Indian steel demand runs contrary to global subdued trend

Last Updated: Mon, Jan 07, 2013 19:31 hrs

How would steel, which is nursing much overcapacity, particularly in Europe and China, fare this year? The jury is out on the subject---steelmakers, who continue to be roiled by the fallout of the 2008-09 recession, would stumble along this year, when demand and prices are expected to improve, albeit at disappointing rates. The World Steel Association's prediction in October that steel would again record low consumption growth in 2013 finds resonance in forecasts by many agencies and in polls conducted by industry officials and analysts. The Financial Times, too, conducted a survey on this.

Nothing underpins this year's prospects more appropriately than Citigroup expert Tom O'hara's observation. "We will see another year of weak earnings for steel producers in key regions, especially Europe, which suffers from chronic oversupply," he predicted.

Chandra Shekhar Verma, chairman of Steel Authority of India Limited (SAIL), says India being a "demand centre where steel growth would rise in multiples of 1.2 of gross domestic product (GDP), we will be largely immune from the metal's secular trend of low consumption rise in most parts of the world." It is expected India's GDP would expand 5.7 to 5.9 per cent. For the 12th Plan, the growth target has been revised to eight per cent, though this, too, is challenging. Steel demand for in the coming years can be estimated by using the multiple stated by Verma.

Rod Beddows of Hutch Finance shares Verma's optimism on steel demand continuing to grow well in places such as India. In the Financial Times survey, Beddows spoke about the pending “huge and unmet demand for steel consumption, as the world outside developed nations continues to urbanise and industrialise”. The unsettled situation in most regions hasn’'t stopped him from believing steel output would double, though over a “prolonged period of 40 years.” In the relatively high-cost Europe, the steel market shrank somewhat, leaving Tata Steel Europe with a loss of $884 million last year. ArcelorMittal (for its European business) and ThyssenKrupp had to resort to writedowns of $4.3 billion and $3.6 billion, respectively.

Tata Steel Managing Director H M Nerurkar says the government's push on reforms, the promise of single-window clearances for infrastructure projects and the manufacturing and consumer durables sectors benefiting from likely rate cuts by the Reserve Bank would have a positive impact on steel--- in 2013-14, demand is estimated to grow about seven per cent, against 5.5 per cent this year.

Whatever the demand pattern, it is unlikely that in a globalised trade environment, the fortunes of our steel industry would remain totally insulated from global realities such as overcapacity, leading some producing countries to become aggressive in exports to the extent of dumping. In the first eight months of 2012-13, our steel imports rose 21.4 per cent to 5.10 million tonnes (mt), while exports surged 21.6 per cent to 3.3 mt. This year, India would remain a net steel importer. JSW Steel's Sajjan Jindal says India is likely to end the year with imports of eight mt, about 10 per cent of the demand.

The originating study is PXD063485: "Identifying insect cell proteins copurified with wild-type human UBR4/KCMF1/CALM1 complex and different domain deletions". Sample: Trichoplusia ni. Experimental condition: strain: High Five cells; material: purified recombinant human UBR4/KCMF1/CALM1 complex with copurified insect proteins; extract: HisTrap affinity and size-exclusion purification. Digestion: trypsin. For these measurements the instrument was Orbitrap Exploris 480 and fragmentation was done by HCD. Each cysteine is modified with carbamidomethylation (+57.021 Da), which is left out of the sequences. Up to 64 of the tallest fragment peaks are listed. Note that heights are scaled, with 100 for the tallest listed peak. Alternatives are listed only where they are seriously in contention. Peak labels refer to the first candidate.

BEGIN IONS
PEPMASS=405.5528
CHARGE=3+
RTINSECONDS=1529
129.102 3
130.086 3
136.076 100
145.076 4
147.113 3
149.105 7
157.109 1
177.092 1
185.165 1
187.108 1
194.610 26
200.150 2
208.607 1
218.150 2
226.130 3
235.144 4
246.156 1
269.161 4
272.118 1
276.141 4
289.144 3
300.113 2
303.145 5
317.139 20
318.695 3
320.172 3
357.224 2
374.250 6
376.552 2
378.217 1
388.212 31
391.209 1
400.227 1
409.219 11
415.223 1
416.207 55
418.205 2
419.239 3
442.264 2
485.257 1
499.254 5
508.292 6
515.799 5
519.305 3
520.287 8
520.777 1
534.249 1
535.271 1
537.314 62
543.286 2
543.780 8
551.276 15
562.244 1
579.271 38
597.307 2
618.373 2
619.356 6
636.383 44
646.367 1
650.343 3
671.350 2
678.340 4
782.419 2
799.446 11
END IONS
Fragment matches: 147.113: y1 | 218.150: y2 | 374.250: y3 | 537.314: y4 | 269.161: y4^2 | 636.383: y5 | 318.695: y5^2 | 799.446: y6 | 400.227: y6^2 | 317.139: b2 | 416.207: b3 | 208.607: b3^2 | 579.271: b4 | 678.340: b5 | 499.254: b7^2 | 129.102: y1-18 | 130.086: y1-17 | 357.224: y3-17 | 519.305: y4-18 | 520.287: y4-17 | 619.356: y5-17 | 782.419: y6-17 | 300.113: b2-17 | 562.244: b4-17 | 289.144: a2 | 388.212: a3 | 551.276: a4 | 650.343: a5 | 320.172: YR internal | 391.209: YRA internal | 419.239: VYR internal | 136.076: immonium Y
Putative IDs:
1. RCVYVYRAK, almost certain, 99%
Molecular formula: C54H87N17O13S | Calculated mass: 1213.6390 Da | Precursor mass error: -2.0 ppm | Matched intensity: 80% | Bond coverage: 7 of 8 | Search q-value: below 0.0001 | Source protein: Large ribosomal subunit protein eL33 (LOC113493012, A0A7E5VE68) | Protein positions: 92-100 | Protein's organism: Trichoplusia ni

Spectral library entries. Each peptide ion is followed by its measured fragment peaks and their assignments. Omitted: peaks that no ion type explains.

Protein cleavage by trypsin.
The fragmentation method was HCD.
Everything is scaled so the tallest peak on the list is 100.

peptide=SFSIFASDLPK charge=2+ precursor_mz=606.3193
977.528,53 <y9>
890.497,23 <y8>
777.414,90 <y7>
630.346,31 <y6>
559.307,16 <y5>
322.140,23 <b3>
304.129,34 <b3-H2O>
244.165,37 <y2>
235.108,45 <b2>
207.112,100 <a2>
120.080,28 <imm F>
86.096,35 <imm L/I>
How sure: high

Verma takes comfort from the positive movements in steel prices in recent weeks. For Nerurkar, this year holds prospect of steel prices “firming up and staying stable”. However, a poll of industry officials and analysts led the Financial Times to say average steel prices in 2013 were likely to rise 2.3 per cent, in line with the “weak price rises since 2009”. Before the recession, the world had witnessed a secular trend of steel prices rising five per cent annually. In case the upside in steel prices is 2.3 per cent, our steelmakers, who enjoy a tariff wall of 7.5 per cent, can, at the most, hope for defrayal of the raw material cost rises.

We have seen a classical V-shaped recovery in iron ore prices---from a low of $88.75 a tonne in early September to about $145 a tonne---primarily due to a demand recovery in China. Earlier, steelmakers in China were running down stocks, in line with the slowdown. Macquaire, London, says in the first quarter, the benchmark ore (with iron content of 62 per cent) would sell at an average of $140 a tonne. “Regrettably, mining restrictions in several states, which have severely impinged on exports, are not allowing us to benefit from the world ore price surge,” says H C Daga, president of the Federation of Indian Mineral Industries.

Some relief for our steelmakers is the fact that unlike iron ore, coking coal, for which we are largely import-dependent, has been subdued. The world’s dominant coking coal exporter, BHP Billiton, has settled the first quarter contract for the fuel from Australia at $165 a tonne. This is at a discount of $15 a tonne, compared to domestic Chinese prices. “I am not suggesting the world steel environment, even while it is showing some signs of easing, would not remain difficult. But in India, the demand outlook is such that no steel group has put its capital expenditure programme on hold,” says Verma.

More from Sify: